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Secret Side of Empty Paperback – July 28, 2015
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From School Library Journal
Gr 9 Up—Monserrat Thalia, known as M. T., describes herself as pale white with blondish hair. It's easy for her to hide the fact that she's an undocumented immigrant whose family came from Argentina to New Jersey. M. T. keeps this secret from everyone, including her best friend and her eventual boyfriend. She excels in school and by all logic should be applying to colleges, but knows that her immigration status makes that an impossibility. As she watches her friends prepare for the next steps of their lives, the teen grows increasingly hopeless, uncertain how anything positive will come of her life as long as she remains in the country illegally. She doesn't fit anywhere—too American for her parents, but removed from the American culture around her. She begins to skip school, quits soccer, and stops tutoring other teens as her misery grows. Her father's physical and verbal abuse increases as she begins to lash out at her family and withdraw from her friends. It takes interventions from various people as well as finally sharing the truth for her to begin to see a way forward. M. T.'s narration is candid and at times heartbreaking. Told over the course of her senior year, the story reveals a captivating look at the life of one young immigrant and the challenges so many like her face. Andreu deftly captures the protagonist's desires, despair, and determination in this peek at a side of American life not often seen in YA literature.—Amanda MacGregor, formerly at Apollo High School Library, St. Cloud, MN --This text refers to an out of print or unavailable edition of this title.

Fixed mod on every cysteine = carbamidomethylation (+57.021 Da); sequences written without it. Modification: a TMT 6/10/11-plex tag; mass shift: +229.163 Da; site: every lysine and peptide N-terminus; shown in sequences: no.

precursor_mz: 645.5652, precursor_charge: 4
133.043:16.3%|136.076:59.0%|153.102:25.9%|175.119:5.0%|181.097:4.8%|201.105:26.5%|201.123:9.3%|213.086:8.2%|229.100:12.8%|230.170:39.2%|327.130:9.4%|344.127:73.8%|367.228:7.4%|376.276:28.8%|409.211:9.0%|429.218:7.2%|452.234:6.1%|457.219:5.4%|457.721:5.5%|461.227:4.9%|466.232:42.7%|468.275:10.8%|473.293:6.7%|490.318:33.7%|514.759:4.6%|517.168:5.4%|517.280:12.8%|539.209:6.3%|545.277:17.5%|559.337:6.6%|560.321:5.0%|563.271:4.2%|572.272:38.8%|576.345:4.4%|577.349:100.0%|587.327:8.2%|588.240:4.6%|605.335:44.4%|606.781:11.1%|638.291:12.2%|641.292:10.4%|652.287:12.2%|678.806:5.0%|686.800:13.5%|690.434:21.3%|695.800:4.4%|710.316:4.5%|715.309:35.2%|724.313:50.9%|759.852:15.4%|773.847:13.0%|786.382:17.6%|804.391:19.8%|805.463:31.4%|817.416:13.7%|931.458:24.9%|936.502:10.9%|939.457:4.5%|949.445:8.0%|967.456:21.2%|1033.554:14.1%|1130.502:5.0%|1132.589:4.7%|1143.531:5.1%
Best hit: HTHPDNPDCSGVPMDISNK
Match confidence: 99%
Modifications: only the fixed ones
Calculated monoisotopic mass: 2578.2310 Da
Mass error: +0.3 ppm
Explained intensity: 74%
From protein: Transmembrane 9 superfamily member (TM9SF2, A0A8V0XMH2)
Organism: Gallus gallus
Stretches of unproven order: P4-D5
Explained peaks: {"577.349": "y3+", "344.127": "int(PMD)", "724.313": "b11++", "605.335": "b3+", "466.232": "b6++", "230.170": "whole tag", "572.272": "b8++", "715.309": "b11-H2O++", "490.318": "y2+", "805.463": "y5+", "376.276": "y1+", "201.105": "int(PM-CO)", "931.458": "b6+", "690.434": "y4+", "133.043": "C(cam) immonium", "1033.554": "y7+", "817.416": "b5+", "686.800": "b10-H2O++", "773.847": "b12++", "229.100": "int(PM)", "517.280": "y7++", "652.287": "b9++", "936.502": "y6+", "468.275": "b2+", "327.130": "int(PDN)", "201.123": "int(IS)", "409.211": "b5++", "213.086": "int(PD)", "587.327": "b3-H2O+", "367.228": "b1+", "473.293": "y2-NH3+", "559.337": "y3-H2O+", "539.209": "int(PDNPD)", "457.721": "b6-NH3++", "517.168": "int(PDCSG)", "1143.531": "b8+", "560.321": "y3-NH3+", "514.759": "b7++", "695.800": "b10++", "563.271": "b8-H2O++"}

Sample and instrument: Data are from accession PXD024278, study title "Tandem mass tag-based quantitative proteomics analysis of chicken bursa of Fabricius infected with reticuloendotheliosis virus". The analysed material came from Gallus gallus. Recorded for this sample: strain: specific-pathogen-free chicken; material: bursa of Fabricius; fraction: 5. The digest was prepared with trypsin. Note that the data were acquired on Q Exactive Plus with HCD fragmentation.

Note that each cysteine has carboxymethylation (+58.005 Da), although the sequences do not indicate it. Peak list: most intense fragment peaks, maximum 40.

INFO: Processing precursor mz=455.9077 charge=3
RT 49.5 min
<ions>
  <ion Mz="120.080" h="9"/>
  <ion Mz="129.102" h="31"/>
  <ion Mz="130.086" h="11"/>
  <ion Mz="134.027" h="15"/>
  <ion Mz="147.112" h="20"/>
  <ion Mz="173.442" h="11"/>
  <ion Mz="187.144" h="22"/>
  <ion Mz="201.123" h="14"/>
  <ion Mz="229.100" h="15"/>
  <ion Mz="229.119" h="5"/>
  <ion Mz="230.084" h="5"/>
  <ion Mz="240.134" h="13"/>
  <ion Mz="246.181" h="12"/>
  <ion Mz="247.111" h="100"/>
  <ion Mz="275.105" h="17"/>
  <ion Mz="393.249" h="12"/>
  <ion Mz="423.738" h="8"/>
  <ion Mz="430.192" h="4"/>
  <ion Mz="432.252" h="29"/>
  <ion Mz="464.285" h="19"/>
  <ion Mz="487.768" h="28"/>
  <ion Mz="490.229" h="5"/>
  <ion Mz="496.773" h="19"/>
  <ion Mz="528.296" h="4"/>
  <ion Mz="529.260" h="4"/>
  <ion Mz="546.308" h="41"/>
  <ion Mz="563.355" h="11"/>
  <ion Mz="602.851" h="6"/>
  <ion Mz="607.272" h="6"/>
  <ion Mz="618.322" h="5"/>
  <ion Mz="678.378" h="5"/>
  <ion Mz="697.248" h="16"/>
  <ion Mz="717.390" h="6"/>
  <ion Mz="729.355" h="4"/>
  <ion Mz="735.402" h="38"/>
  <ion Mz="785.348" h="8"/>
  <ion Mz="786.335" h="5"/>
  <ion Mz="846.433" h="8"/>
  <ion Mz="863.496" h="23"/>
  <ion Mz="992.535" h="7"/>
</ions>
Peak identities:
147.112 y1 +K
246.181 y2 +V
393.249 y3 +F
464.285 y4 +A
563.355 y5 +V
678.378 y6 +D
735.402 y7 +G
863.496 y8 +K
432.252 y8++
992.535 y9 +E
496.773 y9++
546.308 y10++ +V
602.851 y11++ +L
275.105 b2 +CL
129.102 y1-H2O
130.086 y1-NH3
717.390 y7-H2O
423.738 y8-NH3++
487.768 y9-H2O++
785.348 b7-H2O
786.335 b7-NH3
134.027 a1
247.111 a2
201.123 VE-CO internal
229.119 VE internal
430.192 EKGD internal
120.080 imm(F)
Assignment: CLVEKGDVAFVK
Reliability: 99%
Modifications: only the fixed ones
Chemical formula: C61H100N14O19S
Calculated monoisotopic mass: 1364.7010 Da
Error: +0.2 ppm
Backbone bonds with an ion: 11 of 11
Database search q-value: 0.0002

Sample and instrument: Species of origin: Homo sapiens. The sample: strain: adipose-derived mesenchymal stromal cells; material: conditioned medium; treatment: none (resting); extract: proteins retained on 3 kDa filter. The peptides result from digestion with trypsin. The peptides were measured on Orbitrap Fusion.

With her blonde hair and pale skin, Monserrat Thalia (M.T. for short) is as American as apple pie. Her grades are impressive; she would be the perfect candidate for an Ivy League school, and she dreams of a perfect life and a perfect boyfriend in a perfect world. But that’s all it is—a dream—and not one she feels she can act upon. Like her parents, she is in the country illegally, and no one, not even her best friend, has a clue. Being undocumented isn’t her only challenge: her father, frustrated with their situation, is abusive toward her. When events force M.T. to feel as though she has nothing more to lose, she admits to her status and is surprised to learn she can get help moving forward with her life. With immigration reform a hot button issue across the country, this book couldn’t be timelier. Written with the compassion and raw emotions of one who has lived in the shadows herself, Andreu’s debut offering is a winner. Grades 9-12. --Jeanne Fredriksen --This text refers to an out of print or unavailable edition of this title.
Top customer reviews
I think what made me pick the book up in the first place was because it was advertised as a "different" kind of immigration story, and I do agree with that assessment of it, I just didn't connect to it as well as I thought I would have. I've been reading really good books centering on young girls and immigration that I think I just had high hopes for this one.